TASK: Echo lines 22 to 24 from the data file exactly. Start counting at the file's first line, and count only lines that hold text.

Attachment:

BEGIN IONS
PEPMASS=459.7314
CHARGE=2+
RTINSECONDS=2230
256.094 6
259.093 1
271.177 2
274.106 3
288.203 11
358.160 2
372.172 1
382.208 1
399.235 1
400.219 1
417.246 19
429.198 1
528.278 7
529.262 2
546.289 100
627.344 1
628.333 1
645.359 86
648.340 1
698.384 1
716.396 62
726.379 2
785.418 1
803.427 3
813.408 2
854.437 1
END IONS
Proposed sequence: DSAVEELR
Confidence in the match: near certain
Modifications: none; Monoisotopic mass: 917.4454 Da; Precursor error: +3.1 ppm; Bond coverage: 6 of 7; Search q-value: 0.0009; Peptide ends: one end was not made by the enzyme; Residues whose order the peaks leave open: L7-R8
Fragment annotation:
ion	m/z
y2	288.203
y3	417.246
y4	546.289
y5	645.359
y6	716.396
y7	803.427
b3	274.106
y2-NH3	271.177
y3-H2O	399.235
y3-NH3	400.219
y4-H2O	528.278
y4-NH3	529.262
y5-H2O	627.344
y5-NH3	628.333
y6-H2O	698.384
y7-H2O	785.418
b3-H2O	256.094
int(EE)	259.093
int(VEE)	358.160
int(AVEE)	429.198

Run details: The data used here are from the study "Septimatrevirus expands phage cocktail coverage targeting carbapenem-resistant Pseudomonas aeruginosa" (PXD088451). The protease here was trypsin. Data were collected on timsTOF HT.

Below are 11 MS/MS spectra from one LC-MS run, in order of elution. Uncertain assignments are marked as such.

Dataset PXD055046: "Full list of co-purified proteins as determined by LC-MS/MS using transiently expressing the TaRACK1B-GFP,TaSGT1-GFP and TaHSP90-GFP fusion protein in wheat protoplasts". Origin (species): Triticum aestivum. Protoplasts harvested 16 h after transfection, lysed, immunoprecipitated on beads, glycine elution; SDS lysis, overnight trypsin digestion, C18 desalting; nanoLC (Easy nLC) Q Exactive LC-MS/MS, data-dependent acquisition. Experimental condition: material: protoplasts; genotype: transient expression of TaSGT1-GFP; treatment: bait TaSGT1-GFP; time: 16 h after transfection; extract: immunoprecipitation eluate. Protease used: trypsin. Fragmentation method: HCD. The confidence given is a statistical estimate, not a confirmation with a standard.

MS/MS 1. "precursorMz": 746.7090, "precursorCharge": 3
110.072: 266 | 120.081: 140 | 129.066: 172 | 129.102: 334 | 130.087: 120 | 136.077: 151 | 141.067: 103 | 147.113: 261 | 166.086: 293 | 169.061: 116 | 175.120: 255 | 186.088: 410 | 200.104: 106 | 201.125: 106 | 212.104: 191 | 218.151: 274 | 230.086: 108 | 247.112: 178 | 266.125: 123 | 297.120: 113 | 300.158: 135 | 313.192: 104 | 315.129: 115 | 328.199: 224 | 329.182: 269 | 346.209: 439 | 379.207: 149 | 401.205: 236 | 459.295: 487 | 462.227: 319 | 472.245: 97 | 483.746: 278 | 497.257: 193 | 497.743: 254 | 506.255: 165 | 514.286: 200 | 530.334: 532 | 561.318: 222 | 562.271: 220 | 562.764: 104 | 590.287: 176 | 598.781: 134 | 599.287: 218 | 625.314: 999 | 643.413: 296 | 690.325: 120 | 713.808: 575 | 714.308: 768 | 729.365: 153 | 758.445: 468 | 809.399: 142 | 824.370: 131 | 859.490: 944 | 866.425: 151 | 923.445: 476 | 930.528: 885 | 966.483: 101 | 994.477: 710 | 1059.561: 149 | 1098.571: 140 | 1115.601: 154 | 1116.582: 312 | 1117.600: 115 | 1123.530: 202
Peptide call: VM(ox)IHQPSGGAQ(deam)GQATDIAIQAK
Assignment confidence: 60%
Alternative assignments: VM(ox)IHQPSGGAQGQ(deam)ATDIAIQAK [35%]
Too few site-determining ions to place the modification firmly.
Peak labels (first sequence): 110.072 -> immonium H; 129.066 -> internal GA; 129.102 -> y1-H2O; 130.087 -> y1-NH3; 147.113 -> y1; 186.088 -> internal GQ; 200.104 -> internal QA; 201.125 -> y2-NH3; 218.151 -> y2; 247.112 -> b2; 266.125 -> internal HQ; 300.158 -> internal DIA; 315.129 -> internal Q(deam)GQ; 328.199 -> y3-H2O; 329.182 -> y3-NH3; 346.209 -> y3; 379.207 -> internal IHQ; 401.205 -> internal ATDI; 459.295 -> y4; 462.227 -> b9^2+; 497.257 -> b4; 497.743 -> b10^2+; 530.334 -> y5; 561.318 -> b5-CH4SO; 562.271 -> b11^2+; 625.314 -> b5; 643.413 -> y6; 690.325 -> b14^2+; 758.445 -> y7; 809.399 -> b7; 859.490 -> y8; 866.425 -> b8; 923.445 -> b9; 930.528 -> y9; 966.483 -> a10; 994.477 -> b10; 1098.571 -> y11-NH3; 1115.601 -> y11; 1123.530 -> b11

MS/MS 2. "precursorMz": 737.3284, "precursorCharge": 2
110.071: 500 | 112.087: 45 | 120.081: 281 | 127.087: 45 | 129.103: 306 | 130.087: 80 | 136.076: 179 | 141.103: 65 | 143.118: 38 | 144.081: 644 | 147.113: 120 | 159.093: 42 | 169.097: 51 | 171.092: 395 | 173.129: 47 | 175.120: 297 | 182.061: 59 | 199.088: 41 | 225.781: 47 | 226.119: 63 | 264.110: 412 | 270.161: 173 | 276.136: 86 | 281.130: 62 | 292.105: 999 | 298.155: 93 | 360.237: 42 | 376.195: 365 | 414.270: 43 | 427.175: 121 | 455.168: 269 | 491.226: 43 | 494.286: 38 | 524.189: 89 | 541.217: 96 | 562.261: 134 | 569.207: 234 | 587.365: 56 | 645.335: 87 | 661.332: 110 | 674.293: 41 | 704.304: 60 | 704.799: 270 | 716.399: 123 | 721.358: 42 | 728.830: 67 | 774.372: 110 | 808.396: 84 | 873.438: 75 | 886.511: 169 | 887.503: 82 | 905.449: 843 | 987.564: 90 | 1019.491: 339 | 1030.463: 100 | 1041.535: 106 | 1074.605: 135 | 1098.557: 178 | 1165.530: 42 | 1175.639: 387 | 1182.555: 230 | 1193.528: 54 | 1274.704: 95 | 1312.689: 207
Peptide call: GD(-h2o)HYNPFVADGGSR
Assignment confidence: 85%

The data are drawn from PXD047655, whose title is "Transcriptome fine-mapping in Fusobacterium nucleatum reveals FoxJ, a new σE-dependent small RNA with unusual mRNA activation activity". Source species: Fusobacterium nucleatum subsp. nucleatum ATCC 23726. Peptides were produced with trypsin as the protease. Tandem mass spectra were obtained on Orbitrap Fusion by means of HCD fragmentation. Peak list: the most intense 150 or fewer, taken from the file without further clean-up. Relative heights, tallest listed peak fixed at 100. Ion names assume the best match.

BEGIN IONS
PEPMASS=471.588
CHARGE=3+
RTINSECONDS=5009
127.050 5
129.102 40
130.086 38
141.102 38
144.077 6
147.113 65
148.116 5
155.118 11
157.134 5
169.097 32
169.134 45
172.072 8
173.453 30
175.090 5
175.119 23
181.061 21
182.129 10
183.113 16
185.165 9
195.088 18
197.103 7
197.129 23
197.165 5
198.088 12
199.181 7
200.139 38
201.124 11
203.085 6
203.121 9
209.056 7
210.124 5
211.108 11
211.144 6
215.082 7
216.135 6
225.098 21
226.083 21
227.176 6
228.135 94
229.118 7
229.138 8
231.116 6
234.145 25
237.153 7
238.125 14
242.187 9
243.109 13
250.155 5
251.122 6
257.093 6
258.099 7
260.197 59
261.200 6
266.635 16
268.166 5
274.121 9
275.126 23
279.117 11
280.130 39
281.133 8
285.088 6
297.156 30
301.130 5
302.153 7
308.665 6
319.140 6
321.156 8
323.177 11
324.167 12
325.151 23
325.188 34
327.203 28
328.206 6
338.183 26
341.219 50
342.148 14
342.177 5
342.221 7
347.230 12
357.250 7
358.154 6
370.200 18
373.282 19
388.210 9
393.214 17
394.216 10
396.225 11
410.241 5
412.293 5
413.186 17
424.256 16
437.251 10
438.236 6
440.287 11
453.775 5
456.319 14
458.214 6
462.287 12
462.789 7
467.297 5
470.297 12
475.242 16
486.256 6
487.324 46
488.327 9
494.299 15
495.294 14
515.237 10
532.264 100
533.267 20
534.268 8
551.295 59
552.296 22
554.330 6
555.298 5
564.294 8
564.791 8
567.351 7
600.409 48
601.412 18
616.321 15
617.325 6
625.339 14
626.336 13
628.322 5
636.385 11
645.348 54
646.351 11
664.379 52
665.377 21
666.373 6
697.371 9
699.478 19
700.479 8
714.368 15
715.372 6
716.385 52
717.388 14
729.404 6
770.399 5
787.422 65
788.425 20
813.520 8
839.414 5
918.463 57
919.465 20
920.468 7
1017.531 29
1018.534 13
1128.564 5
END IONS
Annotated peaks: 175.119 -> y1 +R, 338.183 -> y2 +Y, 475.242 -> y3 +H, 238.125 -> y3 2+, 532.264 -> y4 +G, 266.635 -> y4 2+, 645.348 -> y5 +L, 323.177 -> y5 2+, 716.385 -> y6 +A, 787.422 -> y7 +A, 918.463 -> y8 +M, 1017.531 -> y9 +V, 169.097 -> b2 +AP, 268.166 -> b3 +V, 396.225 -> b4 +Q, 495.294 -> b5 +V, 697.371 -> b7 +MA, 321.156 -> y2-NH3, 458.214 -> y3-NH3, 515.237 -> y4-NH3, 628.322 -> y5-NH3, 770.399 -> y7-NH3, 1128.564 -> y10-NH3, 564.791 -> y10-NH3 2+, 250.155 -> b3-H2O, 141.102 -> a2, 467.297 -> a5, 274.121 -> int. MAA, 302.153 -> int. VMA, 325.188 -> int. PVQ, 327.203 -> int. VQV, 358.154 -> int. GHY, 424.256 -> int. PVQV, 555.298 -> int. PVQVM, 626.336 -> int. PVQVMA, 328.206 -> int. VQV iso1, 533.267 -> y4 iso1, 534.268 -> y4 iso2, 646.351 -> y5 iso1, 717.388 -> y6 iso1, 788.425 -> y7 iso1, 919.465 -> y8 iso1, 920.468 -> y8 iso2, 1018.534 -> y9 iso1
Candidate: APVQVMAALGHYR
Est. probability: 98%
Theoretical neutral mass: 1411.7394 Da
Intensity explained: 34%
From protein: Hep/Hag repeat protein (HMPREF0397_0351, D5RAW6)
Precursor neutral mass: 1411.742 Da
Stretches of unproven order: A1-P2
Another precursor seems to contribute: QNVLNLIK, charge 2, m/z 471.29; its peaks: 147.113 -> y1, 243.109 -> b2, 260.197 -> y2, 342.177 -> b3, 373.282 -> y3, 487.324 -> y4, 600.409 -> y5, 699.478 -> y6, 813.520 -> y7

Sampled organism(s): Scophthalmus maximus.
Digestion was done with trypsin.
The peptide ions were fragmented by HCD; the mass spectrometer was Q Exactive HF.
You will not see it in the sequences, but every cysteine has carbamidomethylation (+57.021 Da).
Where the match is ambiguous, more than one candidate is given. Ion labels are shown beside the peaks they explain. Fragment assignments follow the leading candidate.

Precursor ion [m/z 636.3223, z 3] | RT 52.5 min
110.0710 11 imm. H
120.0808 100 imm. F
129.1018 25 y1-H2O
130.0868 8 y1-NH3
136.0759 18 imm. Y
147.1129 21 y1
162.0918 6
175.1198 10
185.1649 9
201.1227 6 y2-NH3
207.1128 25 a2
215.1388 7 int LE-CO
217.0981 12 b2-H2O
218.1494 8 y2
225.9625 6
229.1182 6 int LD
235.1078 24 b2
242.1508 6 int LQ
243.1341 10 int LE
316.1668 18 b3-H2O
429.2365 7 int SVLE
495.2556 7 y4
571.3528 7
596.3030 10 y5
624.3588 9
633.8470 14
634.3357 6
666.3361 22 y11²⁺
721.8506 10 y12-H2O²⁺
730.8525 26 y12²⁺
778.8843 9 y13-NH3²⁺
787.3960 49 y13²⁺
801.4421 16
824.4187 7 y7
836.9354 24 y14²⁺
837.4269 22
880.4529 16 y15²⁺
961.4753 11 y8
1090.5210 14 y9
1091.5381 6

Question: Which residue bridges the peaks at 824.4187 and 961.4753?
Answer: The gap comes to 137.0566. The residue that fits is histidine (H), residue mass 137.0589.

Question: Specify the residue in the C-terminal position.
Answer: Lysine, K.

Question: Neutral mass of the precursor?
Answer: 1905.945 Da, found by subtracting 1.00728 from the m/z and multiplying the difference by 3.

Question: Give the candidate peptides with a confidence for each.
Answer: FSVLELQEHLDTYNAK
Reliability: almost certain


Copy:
645.359 86
648.340 1
698.384 1